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Outside its religious connotations1, Easter has traditionally been a time to celebrate the return of spring. Flowers are in bloom, the fields are full of new shoots and animals are giving birth left, right and centre. In order to celebrate this rebirth of wildlife, the clear end of the winter, a number of traditions have been built up regarding the giving of presents at this time of year.
History of Easter Eggs
There have been festivals to celebrate the arrival of spring in Northern Europe for centuries. The arrival of Christianity in the first millennium AD heralded the integration of these festivals into one celebration called Easter in order to appease the newly converted. Some of these additional traditions have continued to the present day. Easter eggs are one of the continuing traditions, though they have taken many forms over the years. An ordinary bird's egg given as a gift has been around for thousands of years and even as long ago as the Middle Ages, eggs were painted gaudy colours to give them further meaning as a gift. As chocolate was becoming more widespread in the 20th Century, a chocolate version of the traditional egg was developed. These hollow ovoids of chocolate have become larger as time has passed and more represent Ostrich2 eggs than any you might find where the traditions originated. Chocolate eggs have become increasingly elaborate as manufacturers tempt people to buy their eggs. They have increased the size of the eggs and often associate them with brands of less seasonal chocolate. Other gifts may also be included with the egg, including egg-cups, egg-timers and mugs.
The move towards chocolate eggs also heralded a trend towards the commercialisation of Easter. The heavy marketing campaigns used to sell chocolate eggs also put greater emphasis on the role children play in the festival. The increasing emphasis on children along with an attempt to fuse the idea of a rebirth of life in spring with the giving of eggs as gifts has led to new traditions and characters such as the Easter Bunny. The Easter Bunny supposedly delivers Easter eggs in much the same way Santa Claus delivers presents. The eggs are typically hidden and form the basis for a game.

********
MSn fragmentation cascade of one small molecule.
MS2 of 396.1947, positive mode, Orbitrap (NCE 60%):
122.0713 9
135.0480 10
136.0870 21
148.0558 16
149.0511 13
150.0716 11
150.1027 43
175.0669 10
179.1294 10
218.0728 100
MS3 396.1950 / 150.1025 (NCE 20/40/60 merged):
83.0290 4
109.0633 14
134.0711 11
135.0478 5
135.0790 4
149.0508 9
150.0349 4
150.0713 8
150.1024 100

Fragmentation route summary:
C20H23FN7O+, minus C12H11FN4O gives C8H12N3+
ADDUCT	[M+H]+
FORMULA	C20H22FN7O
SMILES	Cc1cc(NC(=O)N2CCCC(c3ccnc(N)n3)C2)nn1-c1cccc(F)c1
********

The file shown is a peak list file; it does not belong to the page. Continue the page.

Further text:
Though Easter eggs are only widely available for sale in the run up to Easter and at a discount in the immediate aftermath, this does not necessarily mean that they cannot be eaten at other times. It is quite possible for Easter Eggs to last well into the year, and some have been known to be consumed within sight of Christmas3.
Popular Easter Eggs
The sale of Easter eggs in the UK is dominated by three companies - Cadburys, Nestlé and Mars control the vast majority of the market. Some of the more popular ones are:
- Creme Eggs4
- Dairy Milk
- Milky Bar
Easter Egg Games
Some people are not content with simply making themselves ill from all the over-indulgence related to consuming Easter eggs. Instead, prior to consumption, they may engage in the following activities:
Eggs are personalised so that they are distinct from one another and thus recognisable. A competition then takes place between people with eggs as to how far they can roll them. This most often takes place on a hill or lawn, but can be carried out anywhere with enough space5. The winner of the game is the person who rolls the egg the furthest without breaking it.
Egg Throwing Mark I
Engaged in by those with a particularly deft throwing style, egg throwing has a similar objective as egg rolling, requiring the participant to launch their ovoid skywards in the attempt to reach the furthest distance without breaking. Given the natural fragility of eggs when faced with the impact of something hard, the winner of such a contest more often achieves the distance by fluke than by design.
Egg Throwing Mark II
More often engaged in by those of an adolescent nature around Eastertide, egg throwing follows a simple procedure. Firstly select a number of eggs6, then select an appropriate target. Finally throw the eggs at the target. This works best if said target is either inanimate, or someone the egg-thrower knows and can laugh at. Throwing eggs at someone you don't know, or someone who won't find the egg throwing funny, is extremely dangerous. Especially as they may be tempted to prosecute you for assault as a result.
The eggs are usually hidden either on the evening before Easter or on Easter Sunday itself by the Easter Bunny7. The eggs could be hidden in a number of places, though the most popular seem to be around the house, in gardens or in some public place such as a park. Children are then released to go hunting for the eggs. In some versions of the game they get to keep as many as they find whilst others emphasise fairness and have the total eggs split up between the participants. The eggs are then consumed as messily as possible, this is why it is better to conduct this game outside.